Parts of this line originated with the Wabash Railway, which built a link to Chicago in 1880. That section, south of 74th, eventually ended up belonging to Norfolk Southern. Another part, from 21st to 74th, belonged to the Chicago & Western Indiana Railroad (which was owned by Wabash and other railroads) and parts are now owned by Metra or NS. Metra controls none of the six intersections with freight railroads on this line. Wabash and the NS operated commuter trains on the route to Orland Park. Metra assumed operations in 1993, renaming it the SouthWest Service. Commuter service was extended to Manhattan in 2006. Metra leases the route from NS, and trains are dispatched from Dearborn, Mich. Timetables are “Banner Blue” to commemorate the Wabash Railroad’s Banner Blue trains.
In 2006, the town of Manhattan, Ill., had long been off railroading’s beaten path. The farm village still boasted just two traffic lights and a quiet, weatherworn section of ex-Wabash Railroad mainline that saw only sporadic use. Passenger service had ended long before, and Manhattan’s tiny depot was rapidly succumbing to the elements. But on Jan. 30, 2006, a stainless steel streamliner led by modern diesels once again prowled the Wabash main, bringing passengers to Manhattan on scheduled commuter service for the first time since 1971.
This was not a return of the Wabash back from railroading’s graveyard. Instead, Metra had started a new commuter service on 12 miles of line that soon became known as the “Wabash Extension.”
The tracks over which Metra operates the SouthWest Service (SWS) date to the mid-to-late 19th century and were built as the Wabash mainline running north from Strawn, Ill., to a connection with the Chicago & Western Indiana near downtown. From there, the road’s passenger trains ran into Dearborn Street Station. The track, laid in 1880, was a relatively late addition to the Wabash system, an attempt to capture freight and passenger business headed to the Windy City.
The Wabash’s origins date to 1834 as the Northern Cross Railroad. In 1858, the Toledo and Illinois was chartered, and from there, what eventually emerged as the Wabash went through the mergers, bankruptcies and changes of ownership that characterize late 19th century railroading. Proxy control (via stock ownership) by the Pennsylvania Railroad came in 1927, and in 1941 the Pennsy solidified its grip, though the Wabash remained more or less independent. Finally, in 1964, the Wabash merged with the Norfolk & Western, and eventually, following the 1982 merger of N&W and Southern, the Norfolk Southern (NS).
Wabash existed as a “paper railroad” as late as 1991, when NS finally merged it completely out of existence. The mainline out of Chicago ran south to Bement, Ill., where it joined Wabash’s east-west mainline across south-central Illinois. A 1990 trackage rights agreement with nearby Illinois Central (since 1999, Canadian National) allowed NS to operate over one of the IC’s secondary lines between Gibson City and Gilman, then on the IC mainline to Chicago. This allowed NS to abandon the Wabash main between Gibson City and Manhattan. NS maintained ownership of the 41-mile portion of the line that ran from Chicago south to Manhattan. The primary reason for the railroad’s continued existence was Metra’s operation over the northern part of the line.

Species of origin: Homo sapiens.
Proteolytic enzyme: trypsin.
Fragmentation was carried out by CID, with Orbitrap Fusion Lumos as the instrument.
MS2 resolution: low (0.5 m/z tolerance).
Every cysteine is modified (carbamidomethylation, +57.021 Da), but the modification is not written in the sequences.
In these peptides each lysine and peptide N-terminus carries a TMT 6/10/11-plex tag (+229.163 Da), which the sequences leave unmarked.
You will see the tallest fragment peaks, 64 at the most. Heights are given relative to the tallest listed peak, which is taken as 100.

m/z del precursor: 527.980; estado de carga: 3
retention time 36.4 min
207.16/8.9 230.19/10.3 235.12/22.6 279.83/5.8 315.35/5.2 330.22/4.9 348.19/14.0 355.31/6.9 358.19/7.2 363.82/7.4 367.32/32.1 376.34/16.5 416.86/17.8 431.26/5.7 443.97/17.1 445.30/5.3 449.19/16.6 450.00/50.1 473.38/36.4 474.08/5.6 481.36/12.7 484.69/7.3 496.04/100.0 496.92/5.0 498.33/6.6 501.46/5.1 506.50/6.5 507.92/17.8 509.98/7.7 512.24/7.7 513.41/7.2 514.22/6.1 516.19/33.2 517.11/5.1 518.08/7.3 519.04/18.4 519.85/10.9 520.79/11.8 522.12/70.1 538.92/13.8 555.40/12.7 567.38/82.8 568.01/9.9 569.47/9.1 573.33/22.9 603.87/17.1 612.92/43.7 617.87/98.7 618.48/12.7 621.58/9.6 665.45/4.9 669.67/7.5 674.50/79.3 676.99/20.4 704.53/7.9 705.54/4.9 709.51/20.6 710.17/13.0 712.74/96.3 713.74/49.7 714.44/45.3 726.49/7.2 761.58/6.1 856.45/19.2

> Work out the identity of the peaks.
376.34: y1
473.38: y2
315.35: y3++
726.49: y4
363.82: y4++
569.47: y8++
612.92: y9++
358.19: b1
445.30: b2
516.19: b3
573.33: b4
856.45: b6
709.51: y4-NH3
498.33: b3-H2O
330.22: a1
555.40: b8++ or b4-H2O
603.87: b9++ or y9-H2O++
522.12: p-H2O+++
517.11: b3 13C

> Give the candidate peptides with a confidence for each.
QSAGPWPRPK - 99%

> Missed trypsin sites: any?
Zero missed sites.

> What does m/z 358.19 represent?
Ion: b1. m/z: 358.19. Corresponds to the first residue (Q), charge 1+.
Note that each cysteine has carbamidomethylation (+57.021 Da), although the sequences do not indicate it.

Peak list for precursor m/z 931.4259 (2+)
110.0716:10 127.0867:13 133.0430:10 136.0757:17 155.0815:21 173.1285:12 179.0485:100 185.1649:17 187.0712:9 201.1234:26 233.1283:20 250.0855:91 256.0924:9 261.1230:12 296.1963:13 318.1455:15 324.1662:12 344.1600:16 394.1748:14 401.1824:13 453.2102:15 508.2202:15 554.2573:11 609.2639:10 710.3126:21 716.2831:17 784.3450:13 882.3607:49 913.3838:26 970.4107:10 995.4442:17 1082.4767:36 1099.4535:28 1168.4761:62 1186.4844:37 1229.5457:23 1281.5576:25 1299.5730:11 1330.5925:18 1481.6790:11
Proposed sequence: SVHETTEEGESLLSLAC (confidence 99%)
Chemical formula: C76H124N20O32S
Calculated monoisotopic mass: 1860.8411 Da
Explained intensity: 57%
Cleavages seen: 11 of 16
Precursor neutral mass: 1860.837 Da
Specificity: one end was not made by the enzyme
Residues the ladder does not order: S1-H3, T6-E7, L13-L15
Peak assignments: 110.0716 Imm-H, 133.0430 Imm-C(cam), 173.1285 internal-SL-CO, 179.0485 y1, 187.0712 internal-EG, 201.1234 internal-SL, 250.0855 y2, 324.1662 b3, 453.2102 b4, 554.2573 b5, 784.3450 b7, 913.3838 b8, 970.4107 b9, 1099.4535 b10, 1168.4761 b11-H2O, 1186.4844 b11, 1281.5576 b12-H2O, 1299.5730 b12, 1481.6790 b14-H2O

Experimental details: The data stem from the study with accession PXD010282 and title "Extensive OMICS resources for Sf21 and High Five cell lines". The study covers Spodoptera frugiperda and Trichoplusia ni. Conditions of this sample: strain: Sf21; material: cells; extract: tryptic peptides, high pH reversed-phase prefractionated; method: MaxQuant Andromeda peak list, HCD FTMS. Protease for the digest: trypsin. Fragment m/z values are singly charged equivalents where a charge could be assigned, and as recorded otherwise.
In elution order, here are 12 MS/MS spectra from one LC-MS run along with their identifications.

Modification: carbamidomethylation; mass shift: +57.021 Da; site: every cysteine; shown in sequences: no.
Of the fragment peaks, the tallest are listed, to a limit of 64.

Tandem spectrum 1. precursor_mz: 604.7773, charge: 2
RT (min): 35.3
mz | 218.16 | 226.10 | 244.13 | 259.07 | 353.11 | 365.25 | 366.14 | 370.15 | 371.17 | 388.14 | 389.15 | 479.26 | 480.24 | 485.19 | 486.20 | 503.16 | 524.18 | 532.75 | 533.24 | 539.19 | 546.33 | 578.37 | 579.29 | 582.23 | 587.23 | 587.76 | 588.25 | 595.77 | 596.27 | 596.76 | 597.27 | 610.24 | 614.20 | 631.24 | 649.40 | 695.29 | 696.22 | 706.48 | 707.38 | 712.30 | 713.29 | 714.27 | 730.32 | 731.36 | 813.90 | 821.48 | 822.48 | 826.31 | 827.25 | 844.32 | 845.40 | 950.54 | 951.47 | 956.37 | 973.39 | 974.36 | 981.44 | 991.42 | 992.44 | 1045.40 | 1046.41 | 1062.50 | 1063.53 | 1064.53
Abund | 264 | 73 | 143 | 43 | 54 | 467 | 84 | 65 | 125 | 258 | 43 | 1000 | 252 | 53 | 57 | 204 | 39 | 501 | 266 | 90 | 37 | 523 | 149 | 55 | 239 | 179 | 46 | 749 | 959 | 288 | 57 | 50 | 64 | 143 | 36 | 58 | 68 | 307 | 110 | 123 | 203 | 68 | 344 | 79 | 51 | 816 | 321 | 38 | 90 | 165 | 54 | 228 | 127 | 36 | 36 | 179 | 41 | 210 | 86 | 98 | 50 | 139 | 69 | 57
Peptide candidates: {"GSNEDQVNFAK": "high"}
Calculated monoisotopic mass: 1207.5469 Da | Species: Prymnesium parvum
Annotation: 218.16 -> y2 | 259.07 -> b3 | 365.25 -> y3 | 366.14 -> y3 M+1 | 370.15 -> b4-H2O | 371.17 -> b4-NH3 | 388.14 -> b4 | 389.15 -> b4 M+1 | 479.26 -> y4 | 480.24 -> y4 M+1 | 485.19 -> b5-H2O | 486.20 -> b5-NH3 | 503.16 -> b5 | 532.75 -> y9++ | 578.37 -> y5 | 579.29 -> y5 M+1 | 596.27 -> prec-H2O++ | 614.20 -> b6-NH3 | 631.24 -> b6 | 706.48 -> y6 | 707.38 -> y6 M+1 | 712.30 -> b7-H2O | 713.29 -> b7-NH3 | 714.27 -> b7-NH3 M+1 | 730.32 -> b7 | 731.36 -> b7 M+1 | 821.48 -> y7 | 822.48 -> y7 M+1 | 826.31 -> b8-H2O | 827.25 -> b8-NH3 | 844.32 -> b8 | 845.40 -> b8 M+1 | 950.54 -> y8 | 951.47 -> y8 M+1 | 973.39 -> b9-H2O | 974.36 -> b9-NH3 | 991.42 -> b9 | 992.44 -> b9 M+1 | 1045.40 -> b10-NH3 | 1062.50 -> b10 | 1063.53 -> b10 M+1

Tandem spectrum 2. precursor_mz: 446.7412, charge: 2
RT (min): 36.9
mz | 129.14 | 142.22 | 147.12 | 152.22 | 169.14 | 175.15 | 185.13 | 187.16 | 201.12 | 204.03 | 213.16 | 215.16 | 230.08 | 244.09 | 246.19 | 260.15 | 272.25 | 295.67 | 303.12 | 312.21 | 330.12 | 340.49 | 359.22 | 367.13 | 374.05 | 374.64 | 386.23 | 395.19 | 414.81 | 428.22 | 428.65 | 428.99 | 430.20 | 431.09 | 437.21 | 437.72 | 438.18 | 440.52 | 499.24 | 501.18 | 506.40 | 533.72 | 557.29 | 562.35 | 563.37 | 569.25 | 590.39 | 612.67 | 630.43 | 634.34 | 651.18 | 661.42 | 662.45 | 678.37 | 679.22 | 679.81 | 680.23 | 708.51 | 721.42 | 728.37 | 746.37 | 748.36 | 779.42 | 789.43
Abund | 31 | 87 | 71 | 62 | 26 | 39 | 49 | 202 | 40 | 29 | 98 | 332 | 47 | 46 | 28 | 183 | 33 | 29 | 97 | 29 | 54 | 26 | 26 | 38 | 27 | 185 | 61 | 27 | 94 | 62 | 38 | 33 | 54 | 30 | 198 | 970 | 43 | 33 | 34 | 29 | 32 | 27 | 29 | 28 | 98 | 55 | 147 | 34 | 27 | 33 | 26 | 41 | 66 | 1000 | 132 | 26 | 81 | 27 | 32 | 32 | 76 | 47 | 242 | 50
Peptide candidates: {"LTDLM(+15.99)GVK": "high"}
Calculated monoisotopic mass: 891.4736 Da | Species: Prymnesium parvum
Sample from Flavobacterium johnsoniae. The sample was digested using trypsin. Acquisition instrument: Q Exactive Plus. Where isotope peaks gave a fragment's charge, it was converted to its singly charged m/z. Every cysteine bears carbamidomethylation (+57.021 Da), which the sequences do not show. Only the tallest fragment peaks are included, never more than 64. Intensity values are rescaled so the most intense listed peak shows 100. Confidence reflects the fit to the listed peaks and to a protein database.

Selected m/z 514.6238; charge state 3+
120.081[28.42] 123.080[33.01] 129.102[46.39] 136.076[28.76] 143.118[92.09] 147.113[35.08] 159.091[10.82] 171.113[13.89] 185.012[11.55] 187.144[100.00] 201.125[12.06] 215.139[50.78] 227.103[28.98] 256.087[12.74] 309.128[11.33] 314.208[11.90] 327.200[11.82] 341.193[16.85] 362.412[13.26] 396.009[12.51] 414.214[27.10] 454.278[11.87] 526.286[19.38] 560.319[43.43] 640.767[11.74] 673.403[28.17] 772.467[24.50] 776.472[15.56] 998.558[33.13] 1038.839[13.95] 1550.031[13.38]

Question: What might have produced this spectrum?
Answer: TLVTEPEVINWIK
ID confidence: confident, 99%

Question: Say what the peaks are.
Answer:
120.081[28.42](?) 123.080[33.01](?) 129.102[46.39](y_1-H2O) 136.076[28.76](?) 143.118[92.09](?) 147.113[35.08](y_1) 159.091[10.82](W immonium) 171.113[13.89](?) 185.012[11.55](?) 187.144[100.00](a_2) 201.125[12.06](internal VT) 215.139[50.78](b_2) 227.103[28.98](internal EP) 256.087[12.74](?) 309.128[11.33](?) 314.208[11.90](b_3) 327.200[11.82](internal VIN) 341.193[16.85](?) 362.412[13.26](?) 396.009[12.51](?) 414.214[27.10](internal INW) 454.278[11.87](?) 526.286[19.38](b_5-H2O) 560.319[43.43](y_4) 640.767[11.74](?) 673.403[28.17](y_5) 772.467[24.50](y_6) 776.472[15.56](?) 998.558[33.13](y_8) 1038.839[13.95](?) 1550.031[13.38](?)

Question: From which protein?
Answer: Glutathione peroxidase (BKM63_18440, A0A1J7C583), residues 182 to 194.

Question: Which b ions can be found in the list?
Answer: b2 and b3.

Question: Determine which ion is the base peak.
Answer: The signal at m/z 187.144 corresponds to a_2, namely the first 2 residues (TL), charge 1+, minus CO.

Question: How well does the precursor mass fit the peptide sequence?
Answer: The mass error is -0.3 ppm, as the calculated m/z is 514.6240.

At one time, the line had been home to famous Wabash passenger trains like the “Banner Blue,” “Blue Bird,” and “Midnight Limited.” Commuter service appears to have begun as early as 1893, operating as far south as Orland Park. By the 1930s, service on the line declined but the Wabash did continue to operate a small commuter service to Chicago: the “Chicago Express” ran north in the morning and the “Decatur Express” rolled south in the evening. Following the N&W merger in 1964, this service was cut back to serve just the north end of the line, terminating in Orland Park.
In 1976, the RTA began to assume control of the various privately owned commuter services. At the same time, the line’s Chicago terminus was moved from Dearborn Station to Union Station via a new connection at 21st St. RTA subsidies to N&W began in 1978. Metra, which assumed control of commuter operations from the RTA in 1984, took over full operation of the service in 1993. The line became known as the SouthWest Service. NS still owns the track but leases it to Metra.
By the mid-1990s, Metra had extended service from the line’s original commuter terminus at 143rd St. to 179th St. To add more capacity, Metra decided to extend service south approximately 12 miles to Manhattan. At the same time, track and stations north of Manhattan would be upgraded to handle almost double the traffic from 16 to 30 trains daily. In October 2000, the extension project obtained final funding approval. Total program costs worked out to slightly more than $198 million.
Metra planned to nearly double service on the line, requiring a significant upgrade of signaling systems as well as some additional track and sidings. The portion south of Orland Park also needed upgrades to accommodate Metra’s 79 mph operating speeds .
Metra began the expanded service in 2006, marking the first passenger trains to Manhattan in more than 30 years. Starting in March 2009, service on the line was extended to Saturdays as well.
This is a highly condensed version of “Follow the Flag: Chicago’s Metra ‘Wabash Extension,’” by Paul Burgess, from the Spring 2013 edition of First & Fastest, published by the Shore Line Interurban Historical Society.